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Building a K8S Operator to manipulate your Managed Cluster Nodes

veröffentlicht am 11.01.2023 von Max Körbächer

For our WebAssembly Special Interest Group at Liquid Reply we wanted to build a proof of concept that allows us to run WebAssembly workloads on regular Kubernetes nodes which are managed by a Cloud Provider like AWS, Azure or GCP. As WebAssembly images require a modified OCI runtime, in our case CRUN, with support to run WebAssembly. CRUN needs to be compiled, or replaced on the node with a version that has WebAssembly readily compiled.

We came up with a solution that uses a privileged Kubernetes DaemonSet, that is able to execute commands on your cluster nodes. But this was not flexible enough, so we built an operator, which automatically provisions your Kubernetes nodes with an annotation. You can find the Operator here .

Simply put, the goal of this project is to provide an easy and uncomplicated way of trying out WebAssembly on Kubernetes. If you want to try this in a production use-case, contact us at Liquid Reply! We’d be happy to collaborate.

The Installer

The operator is deploying a job on the nodes which uses the Docker image from This Docker image will install crun with WasmEdge support on the node. It is also in charge of modifying the ContainerD config file to add a new WasmEdge plugin which is then used by the RuntimeClass. To learn more about the installer, check out the link above.

Daemonset vs Operator

Installer in InitContainer, always-running pause container neededJob from Operator runs one time, then terminates when it succeeds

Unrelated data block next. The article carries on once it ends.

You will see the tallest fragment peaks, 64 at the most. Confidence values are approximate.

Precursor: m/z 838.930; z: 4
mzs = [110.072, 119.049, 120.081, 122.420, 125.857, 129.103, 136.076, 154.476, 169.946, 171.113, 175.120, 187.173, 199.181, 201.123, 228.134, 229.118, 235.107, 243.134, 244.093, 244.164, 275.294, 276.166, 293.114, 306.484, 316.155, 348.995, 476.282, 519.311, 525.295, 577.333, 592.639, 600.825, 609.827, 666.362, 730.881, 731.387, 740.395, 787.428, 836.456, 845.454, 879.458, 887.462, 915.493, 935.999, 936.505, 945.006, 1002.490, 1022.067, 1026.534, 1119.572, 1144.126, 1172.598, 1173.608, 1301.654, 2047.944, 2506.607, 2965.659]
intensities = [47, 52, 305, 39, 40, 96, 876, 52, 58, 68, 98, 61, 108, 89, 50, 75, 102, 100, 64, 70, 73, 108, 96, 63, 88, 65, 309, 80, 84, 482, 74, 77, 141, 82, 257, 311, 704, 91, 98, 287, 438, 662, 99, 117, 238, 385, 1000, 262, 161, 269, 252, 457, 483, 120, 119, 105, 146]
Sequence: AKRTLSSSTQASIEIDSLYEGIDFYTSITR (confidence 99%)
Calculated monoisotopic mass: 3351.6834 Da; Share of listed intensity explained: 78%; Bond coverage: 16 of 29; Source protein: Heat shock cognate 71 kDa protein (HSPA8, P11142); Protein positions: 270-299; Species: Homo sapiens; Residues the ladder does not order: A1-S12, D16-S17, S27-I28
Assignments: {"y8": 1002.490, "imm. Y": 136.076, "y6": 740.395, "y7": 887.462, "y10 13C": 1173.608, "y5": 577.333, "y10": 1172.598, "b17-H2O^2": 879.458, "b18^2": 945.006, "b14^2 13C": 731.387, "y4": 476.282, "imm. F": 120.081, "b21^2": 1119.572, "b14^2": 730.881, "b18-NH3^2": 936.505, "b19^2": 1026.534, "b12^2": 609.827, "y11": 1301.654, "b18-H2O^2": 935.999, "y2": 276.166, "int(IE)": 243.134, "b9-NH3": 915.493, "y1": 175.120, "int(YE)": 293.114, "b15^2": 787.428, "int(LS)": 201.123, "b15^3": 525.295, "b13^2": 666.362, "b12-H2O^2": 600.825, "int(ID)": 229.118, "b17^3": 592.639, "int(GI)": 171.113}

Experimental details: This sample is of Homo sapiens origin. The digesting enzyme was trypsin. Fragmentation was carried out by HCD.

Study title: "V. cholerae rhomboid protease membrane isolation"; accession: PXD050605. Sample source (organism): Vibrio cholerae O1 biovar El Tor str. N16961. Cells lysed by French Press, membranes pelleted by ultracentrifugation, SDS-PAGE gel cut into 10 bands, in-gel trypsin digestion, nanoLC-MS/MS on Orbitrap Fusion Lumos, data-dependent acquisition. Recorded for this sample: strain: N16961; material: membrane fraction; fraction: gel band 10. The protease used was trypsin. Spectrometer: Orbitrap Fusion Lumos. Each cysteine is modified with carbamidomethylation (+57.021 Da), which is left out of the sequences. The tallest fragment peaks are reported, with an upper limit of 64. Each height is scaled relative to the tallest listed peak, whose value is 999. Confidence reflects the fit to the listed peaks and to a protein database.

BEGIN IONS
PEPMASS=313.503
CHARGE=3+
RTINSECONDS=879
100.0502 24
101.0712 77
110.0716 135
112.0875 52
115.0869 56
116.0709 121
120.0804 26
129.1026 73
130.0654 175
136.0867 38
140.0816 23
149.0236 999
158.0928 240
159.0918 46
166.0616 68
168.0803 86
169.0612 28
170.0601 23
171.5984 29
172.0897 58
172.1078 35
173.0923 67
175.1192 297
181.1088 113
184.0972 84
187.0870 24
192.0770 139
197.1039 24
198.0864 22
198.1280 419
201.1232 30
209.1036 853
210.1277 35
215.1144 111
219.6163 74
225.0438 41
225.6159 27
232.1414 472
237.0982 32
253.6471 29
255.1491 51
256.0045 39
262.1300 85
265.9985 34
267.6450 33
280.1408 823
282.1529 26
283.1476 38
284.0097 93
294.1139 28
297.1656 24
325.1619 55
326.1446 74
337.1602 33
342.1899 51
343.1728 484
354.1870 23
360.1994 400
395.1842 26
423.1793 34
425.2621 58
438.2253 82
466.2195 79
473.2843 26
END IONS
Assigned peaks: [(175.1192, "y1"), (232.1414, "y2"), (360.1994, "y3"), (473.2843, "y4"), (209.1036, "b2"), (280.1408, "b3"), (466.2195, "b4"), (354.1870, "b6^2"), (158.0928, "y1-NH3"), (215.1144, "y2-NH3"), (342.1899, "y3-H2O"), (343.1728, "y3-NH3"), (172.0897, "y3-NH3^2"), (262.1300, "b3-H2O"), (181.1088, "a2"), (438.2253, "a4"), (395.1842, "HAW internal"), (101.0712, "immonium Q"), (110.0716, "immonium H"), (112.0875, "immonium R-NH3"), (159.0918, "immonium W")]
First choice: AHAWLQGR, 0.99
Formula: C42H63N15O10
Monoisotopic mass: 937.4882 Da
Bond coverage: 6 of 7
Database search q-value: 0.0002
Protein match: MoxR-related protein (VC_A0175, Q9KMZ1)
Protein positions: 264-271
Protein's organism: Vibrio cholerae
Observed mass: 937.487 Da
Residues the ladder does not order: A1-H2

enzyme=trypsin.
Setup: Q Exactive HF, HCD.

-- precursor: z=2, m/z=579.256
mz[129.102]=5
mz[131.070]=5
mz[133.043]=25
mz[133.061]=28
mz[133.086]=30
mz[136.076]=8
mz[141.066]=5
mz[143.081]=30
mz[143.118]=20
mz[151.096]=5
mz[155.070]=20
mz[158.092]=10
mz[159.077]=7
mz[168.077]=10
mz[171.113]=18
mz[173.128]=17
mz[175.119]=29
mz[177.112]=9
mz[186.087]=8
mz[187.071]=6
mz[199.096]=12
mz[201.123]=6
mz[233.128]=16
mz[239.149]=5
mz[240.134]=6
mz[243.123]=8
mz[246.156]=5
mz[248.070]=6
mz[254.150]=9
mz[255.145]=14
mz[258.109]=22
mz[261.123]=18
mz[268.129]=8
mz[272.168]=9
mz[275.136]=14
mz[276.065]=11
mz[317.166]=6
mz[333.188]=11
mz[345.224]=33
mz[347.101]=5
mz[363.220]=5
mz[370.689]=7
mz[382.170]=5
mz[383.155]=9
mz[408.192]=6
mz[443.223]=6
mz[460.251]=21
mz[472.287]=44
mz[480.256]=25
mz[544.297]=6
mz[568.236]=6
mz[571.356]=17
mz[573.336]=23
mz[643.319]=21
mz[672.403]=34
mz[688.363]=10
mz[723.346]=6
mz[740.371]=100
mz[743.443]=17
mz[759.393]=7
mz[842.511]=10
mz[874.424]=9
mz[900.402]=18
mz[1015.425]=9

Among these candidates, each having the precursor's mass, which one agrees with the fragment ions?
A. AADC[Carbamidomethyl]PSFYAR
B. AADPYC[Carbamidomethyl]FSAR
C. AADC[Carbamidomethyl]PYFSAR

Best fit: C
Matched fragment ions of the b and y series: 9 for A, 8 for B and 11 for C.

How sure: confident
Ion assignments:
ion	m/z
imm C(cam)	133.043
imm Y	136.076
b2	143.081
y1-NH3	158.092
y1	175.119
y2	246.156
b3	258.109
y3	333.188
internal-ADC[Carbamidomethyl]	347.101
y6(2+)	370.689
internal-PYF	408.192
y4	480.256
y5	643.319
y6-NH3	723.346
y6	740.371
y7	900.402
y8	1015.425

All Nodes are provisioned at the same time - may break your whole ClusterAnnotation-based - One node at a time possible - also possible to provision all nodes automatically
Affinity/NodeSelector to only provision certain nodes = manual scheduling of workloadsAutomatic Workload Scheduling based on Label on successful Operator Provisioning

We recommend to install the Operator on your cluster and label one node at a time to prevent failures.

Which Operator Type is the right choice?

There are a few different operator frameworks which you can choose from. Choosing the right operator for your specific use-case is key.

There are operator frameworks for building an operator with Python (Kopf), Java (java-operator-sdk), Rust (kube-rs), DotNet (KubeOps), GoLang (Operator-SDK) and even rather simpler frameworks for “just” deploying applications. With Operator-SDK you are able to create your operator according to your use-case in either GoLang, with Helm or even with Ansible.

Because our use-case is rather more complex, we chose to use Operator-SDK with a GoLang based Operator. Also the Operator-SDK community is rather large, and the project is well documented.

How our Operator works

Since we wanted to get rid of a DaemonSet which keeps on running even though the node is already provisioned for WebAssembly support, we decided on using Kubernetes Jobs to provision the nodes.